Behavior Modification Seen As New Approach To Combating Dementia

A growing number of public health experts and researchers seem to think so, as scientists have begun focusing on the treatment of behavioral risk factors to fight diseases like Alzheimer’s after medications have proven largely ineffective thus far.

Dr. Julio Rojas, a neurologist at the University of California, San Francisco, calls the move toward improving elderly individuals’ behavior a “drastic change in concept” that is revising “how we understand the way dementia develops.”

One British study, for instance, found that “hearing impairment is associated with increased risk of developing dementia in older adults.”

The treatment of other behavioral or health factors — such as smoking, obesity, high blood pressure, social isolation, physical inactivity, depression, alcoholism, low levels of education and air pollution — also could delay or blunt the onset of dementia, scientists now believe.

Poor vision has recently been cited as a new risk factor – or “modifiable” behavior – that can lead to dementia. If it is positively treated, scientists now suggest, it can help avert the devastating disease.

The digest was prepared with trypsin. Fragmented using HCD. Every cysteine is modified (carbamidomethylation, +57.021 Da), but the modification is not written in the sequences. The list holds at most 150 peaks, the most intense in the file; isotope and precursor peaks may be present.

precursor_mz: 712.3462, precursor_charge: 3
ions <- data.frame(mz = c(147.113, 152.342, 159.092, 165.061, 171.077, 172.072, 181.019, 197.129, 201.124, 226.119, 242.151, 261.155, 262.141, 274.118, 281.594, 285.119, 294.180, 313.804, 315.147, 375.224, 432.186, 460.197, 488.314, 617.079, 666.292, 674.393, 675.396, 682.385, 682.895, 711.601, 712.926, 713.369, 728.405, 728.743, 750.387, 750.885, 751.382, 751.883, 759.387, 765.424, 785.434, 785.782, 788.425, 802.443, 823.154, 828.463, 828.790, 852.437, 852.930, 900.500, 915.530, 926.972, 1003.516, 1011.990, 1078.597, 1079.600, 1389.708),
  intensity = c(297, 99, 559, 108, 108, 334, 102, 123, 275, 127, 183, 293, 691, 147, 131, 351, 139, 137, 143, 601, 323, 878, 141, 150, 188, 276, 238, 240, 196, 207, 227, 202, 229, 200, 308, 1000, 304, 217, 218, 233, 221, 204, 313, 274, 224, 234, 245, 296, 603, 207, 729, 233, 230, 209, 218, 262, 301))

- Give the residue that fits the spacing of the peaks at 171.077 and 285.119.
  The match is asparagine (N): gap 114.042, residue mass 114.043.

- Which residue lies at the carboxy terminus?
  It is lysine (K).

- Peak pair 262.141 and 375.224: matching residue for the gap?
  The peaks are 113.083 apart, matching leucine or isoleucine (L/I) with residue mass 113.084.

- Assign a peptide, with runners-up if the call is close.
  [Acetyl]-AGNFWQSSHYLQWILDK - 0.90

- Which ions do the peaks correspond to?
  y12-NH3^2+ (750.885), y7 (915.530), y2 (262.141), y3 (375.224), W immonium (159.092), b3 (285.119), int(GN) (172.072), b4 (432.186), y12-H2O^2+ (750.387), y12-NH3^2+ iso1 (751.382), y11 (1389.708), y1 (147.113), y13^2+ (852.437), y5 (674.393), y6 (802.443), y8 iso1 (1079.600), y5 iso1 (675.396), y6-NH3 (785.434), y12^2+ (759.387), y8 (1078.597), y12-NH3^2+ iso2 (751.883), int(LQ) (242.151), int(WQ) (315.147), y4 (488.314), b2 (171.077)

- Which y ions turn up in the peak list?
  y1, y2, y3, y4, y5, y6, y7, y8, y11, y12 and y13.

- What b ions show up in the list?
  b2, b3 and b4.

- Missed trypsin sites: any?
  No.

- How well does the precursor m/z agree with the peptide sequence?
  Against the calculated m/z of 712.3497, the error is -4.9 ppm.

Researchers using data from the University of Michigan’s Health and Retirement Study say that 62% of current dementia cases in the United States could have been averted through treatment leading to effective behavioral modification. That includes 100,000 cases (or 1.8% of all dementia cases) that might have been prevented through appropriate eye treatment.

Some researchers, however, including those conducting the hearing study at Oxford (UK) University, say more work is needed to determine whether improving functions like eyesight, hearing and obesity can actually stave off memory-impairing diseases among the elderly.

Others are more sanguine.

The Lancet Commission on dementia prevention, intervention and care released a report two years ago finding that cases of dementia had decreased in many countries, “probably because of improvements in education, nutrition, health care, and lifestyle changes.”

The commission has cited 12 specific behavioral risk factors that it says “account for around 40% of worldwide dementias, which consequently could theoretically be prevented or delayed.” Culture, inequality and poverty influence the prevalence of the risk factors, according to the commission. Policies promoting public health and education, therefore, can help diminish the risk factors and therefore play a role in the worldwide campaign against dementia.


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